Join our experts to safely watch a partial eclipse of the Sun
18 March 2015
Don't miss a rare opportunity to watch a partial eclipse of the Sun, visible in Cardiff on Friday, 20 March, with experts from the School of Physics and Astronomy.
The University, Amgueddfa Cymru - National Museum of Wales and the Institute of Physics are teaming up to ensure that you can watch this wonderful phenomenon safely.
There are also a series of talks involving the School of Physics and Astronomy at National Museum Cardiff on Thursday, 19 March to celebrate the event.
From around 0830 on Friday, the Moon will start to pass in front of the Sun. Although it will not completely obscure the Sun as seen from Cardiff, at around 0930 the Moon will appear to cover around 85% of the Sun's disk.
The drop in brightness will be noticeable but it should not be viewed directly without extreme caution.
When observing the Sun, even during eclipse, safety is paramount – the Sun is bright enough to cause serious and permanent damage to eyesight if not viewed safely.
To watch the eclipse safely, visitors are invited to come along to the steps of National Museum Cardiff, between 0830 and 1030 on Friday.
Join the School of Physics and Astronomy, Amgueddfa Cymru - National Museum Wales, and the Institute of Physics to watch the event using specially-designed telescopes, solar projection kits and eclipse glasses.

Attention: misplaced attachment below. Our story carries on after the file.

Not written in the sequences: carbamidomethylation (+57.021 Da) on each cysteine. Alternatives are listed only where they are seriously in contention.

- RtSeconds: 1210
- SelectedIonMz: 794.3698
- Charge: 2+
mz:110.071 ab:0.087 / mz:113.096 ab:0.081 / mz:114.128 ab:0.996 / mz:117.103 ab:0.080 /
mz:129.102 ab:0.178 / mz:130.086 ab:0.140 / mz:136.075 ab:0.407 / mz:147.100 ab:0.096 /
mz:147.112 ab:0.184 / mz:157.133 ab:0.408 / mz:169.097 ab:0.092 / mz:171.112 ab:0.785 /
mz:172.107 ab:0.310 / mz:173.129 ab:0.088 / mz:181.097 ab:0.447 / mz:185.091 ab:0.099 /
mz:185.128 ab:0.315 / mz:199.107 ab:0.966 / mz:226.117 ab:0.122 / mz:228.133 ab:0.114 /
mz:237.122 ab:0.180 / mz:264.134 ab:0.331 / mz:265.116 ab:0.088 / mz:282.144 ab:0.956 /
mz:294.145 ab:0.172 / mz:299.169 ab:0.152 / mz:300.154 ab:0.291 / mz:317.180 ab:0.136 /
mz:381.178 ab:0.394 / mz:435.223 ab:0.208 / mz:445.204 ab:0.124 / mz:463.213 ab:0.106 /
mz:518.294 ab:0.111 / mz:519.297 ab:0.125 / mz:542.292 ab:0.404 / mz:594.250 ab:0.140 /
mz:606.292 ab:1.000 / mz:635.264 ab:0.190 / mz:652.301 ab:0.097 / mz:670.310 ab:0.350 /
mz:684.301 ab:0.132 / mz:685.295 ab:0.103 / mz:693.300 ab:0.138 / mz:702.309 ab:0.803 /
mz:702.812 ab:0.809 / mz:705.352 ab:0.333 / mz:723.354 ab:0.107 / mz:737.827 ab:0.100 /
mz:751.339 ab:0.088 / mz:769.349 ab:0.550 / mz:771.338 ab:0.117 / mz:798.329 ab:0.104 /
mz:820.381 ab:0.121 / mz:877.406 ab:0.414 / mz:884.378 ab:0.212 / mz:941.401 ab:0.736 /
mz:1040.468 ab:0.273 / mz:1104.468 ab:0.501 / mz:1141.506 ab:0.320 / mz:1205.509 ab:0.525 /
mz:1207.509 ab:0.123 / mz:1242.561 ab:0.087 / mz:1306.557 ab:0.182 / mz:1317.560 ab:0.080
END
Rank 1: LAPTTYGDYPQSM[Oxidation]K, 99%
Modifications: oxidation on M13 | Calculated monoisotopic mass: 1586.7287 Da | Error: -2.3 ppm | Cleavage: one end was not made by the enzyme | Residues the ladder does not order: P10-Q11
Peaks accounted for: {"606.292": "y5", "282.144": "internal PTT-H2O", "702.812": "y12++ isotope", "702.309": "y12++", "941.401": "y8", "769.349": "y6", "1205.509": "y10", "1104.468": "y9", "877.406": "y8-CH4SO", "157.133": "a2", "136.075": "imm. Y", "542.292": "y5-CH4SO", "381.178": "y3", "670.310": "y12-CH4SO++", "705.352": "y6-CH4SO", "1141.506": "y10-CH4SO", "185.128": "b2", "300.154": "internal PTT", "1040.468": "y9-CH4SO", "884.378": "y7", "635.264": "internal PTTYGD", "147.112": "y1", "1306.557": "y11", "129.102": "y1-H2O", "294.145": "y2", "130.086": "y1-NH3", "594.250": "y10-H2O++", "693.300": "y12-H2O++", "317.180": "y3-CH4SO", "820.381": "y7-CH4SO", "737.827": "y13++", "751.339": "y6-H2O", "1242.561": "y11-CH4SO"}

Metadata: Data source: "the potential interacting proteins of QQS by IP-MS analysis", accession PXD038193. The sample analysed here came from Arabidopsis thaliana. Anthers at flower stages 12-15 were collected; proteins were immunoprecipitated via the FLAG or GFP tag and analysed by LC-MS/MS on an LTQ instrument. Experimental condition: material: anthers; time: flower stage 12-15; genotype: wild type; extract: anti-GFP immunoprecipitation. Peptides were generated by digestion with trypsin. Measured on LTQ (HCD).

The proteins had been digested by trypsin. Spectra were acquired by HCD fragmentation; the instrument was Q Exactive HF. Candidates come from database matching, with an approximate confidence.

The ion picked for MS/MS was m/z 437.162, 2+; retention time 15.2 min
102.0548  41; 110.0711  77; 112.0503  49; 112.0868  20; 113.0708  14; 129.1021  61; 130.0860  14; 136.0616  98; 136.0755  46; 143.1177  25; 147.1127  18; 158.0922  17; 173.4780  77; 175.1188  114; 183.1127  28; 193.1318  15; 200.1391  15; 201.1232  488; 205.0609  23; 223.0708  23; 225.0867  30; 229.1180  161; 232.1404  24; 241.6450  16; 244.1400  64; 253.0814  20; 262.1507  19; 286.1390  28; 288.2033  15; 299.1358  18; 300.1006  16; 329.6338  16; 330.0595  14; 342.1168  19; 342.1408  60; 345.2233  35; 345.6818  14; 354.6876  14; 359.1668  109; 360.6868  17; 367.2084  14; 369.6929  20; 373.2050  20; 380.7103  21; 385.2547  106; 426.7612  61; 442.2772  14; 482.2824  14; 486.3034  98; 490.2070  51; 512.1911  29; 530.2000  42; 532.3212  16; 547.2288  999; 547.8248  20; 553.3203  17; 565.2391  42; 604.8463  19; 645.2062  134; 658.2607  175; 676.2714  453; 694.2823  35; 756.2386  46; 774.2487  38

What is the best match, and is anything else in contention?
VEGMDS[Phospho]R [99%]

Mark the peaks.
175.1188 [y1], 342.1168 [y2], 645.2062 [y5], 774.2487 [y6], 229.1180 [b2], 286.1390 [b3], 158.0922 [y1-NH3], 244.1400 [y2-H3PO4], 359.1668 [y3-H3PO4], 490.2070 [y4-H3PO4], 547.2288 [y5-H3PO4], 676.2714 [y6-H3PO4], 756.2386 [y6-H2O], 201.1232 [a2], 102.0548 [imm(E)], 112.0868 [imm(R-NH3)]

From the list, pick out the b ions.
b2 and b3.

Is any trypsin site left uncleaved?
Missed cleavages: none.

If viewing the eclipse at home, school or work, the safest way is to project an image of the Sun.
This can be achieved using a simple pinhole camera, or even something as basic as a colander to project the image onto a wall or a piece of card.
Dr Chris North, Research Associate at the School of Physics and Astronomy, said: "Eclipses are one of the most dramatic events in astronomy, and well worth catching.
"Even though we won't see the total eclipse from Cardiff, the partial eclipse will be very striking - even through thin cloud."
In a further celebration of this rare event, National Museum Cardiff will be hosting a series of talks on Thursday, 19 March from 1900-2130. The School of Physics and Astronomy will present talks about the Sun, and what we can learn from eclipses.
Entry is free, and the talks will be suitable for ages 12 upwards.